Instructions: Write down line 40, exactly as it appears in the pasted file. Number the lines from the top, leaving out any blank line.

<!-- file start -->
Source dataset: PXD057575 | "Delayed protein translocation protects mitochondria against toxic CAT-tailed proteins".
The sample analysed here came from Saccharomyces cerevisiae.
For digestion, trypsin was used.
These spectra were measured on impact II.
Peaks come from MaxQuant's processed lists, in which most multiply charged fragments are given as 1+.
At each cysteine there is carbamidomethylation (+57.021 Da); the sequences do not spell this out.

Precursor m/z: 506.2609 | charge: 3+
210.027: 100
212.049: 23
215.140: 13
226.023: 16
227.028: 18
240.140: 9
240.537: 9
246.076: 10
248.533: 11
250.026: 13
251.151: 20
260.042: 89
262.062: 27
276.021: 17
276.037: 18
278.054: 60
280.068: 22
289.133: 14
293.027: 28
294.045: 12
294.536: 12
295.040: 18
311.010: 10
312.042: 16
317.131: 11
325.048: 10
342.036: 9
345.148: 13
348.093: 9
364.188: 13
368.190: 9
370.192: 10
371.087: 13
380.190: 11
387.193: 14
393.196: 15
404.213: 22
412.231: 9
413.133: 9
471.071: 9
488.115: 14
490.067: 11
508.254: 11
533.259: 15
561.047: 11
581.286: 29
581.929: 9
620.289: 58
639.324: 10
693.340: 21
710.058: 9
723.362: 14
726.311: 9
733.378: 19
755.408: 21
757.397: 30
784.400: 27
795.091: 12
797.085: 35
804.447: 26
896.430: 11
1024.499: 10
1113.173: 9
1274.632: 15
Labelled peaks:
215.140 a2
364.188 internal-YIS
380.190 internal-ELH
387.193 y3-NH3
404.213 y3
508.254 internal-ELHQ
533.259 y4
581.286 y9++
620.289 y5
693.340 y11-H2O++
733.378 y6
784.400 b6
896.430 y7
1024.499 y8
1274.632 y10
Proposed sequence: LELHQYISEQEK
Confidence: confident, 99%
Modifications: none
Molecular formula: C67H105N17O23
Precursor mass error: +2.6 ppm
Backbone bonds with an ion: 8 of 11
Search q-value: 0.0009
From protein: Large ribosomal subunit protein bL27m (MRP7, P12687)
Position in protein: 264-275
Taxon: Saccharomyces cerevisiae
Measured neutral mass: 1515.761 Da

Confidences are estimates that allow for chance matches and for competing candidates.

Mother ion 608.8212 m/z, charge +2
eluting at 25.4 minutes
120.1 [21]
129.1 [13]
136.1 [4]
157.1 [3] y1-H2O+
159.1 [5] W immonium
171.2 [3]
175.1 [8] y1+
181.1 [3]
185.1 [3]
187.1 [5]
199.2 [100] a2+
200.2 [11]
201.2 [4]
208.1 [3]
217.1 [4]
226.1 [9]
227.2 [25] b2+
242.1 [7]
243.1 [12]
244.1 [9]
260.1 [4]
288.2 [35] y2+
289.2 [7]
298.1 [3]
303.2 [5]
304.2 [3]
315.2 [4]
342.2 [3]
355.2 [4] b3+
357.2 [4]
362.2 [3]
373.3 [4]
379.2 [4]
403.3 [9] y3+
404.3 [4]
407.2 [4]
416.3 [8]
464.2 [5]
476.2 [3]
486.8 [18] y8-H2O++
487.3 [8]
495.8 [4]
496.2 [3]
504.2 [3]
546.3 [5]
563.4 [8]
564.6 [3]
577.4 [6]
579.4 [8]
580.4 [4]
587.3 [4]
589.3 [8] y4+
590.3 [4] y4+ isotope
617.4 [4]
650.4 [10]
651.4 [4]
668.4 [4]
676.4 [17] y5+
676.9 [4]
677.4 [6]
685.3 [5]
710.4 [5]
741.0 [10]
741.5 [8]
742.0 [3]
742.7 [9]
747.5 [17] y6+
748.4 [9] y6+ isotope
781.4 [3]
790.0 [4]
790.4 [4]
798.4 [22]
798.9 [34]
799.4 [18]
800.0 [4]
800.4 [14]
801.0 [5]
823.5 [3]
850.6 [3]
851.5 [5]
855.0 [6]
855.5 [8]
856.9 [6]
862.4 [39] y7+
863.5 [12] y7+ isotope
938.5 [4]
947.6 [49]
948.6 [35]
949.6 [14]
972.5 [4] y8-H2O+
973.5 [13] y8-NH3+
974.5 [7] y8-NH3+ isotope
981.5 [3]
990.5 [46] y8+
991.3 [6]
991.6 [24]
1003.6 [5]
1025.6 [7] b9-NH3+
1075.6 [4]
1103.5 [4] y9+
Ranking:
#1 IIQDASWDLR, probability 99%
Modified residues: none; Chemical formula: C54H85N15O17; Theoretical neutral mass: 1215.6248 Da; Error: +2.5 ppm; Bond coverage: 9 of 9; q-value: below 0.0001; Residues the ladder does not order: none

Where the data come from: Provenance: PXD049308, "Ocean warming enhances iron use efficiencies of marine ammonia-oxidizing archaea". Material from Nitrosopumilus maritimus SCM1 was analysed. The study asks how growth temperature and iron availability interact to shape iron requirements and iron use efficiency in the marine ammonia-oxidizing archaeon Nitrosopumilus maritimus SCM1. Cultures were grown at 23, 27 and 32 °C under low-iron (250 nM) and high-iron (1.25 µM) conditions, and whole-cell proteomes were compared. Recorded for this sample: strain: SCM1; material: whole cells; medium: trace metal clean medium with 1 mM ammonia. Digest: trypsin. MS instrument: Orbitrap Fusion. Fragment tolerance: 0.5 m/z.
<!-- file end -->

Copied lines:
371.087: 13